Sometimes a delay can be a positive thing. Originally slated for May (and already available in digital format), the August Undone LP is now scheduled for release in – you guessed it – August. And all is right in the world, because this sounds like August: the shimmer of late summer, the heat rising off the road, the bittersweet feeling of the ineffable drawing to a close. Ryan Potts (Aquarelle) has been honing his craft for a few years, from humble beginnings (self-distributed discs with a choice of covers) to his current home with Students of Decay. At first, he sounded like other artists, but now others sound like him, which is a huge compliment to his now-recognizable sound.
This sound is an assertive drone, complimented by elements of modern composition – a sound that has grown thicker over the years, and is represented here by 64 DAW tracks that tumble over each other like waves of grit and sand. In drone, definition and varied volume are more important than the sound itself, and this expansion provides plenty of opportunities for exploration. When the strings and shaker rise in the closing half of “Within / Without”, one realizes that the artist is striving for something higher than a demarcation of notes; he wants to elevate the listener’s emotions as well. Never is this more apparent than on the album’s closing track, “Clockless Hours”, in which the all-encompassing static drone yields to a gorgeous piano and cello tête-à-tête. One can imagine the opposite approach as well, in which orchestral instruments give way to fields of fuzz; at this point, Potts can approach from either angle.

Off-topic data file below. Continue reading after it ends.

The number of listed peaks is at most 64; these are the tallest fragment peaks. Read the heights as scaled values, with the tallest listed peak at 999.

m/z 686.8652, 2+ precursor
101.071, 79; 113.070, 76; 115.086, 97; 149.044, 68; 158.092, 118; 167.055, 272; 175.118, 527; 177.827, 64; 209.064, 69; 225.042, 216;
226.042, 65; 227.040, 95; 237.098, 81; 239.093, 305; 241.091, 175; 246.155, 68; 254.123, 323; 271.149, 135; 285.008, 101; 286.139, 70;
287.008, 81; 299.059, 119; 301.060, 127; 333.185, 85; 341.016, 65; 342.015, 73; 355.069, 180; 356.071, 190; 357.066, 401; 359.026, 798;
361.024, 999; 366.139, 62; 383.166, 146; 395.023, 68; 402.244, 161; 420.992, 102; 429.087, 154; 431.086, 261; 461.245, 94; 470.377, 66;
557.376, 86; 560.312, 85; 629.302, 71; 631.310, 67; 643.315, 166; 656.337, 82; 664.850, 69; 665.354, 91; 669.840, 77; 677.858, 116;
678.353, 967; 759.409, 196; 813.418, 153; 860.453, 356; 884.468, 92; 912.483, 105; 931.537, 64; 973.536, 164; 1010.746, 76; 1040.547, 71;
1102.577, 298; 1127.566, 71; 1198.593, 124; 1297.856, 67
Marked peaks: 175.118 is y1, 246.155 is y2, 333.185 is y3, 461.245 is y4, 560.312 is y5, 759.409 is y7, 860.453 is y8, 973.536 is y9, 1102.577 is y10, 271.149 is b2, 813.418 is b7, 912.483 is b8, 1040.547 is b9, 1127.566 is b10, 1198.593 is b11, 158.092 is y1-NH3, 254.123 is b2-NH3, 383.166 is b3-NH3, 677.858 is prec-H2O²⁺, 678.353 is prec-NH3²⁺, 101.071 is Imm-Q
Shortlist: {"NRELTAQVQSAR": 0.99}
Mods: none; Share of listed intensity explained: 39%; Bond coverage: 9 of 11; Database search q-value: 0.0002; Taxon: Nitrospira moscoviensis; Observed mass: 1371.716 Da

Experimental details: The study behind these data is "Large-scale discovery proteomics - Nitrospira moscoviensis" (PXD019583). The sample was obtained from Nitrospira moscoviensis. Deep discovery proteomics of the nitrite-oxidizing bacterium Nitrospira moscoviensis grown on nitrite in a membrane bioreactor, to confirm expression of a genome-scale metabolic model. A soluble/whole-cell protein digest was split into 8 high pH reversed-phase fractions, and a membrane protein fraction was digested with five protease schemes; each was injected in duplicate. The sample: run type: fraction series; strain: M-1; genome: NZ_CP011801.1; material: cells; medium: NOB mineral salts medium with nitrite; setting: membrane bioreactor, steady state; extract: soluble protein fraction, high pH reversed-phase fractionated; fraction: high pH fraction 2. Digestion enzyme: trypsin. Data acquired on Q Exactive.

Such observations are not meant in any way to shortchange the drone, which can survive fine on its own. “This Is No Monument” morphs and grows over the course of nearly 12 minutes, retreating at times into tendrils of keyboard and guitar, exposing its innards. After receding into near-silence, the piece rides a current of organ and chime to the grand finale. This apparent spiritual connection is strengthened in the repeated tri-notes of “A Flare”, which reference Beethoven’s “Ode to Joy”. No message here is overt; even the curling leaves on the cover imply beauty more than decay, yielding only a hint of a crumpling future. August may be undone, but its fallen foliage turns to fertilizer for the forthcoming spring. (Richard Allen)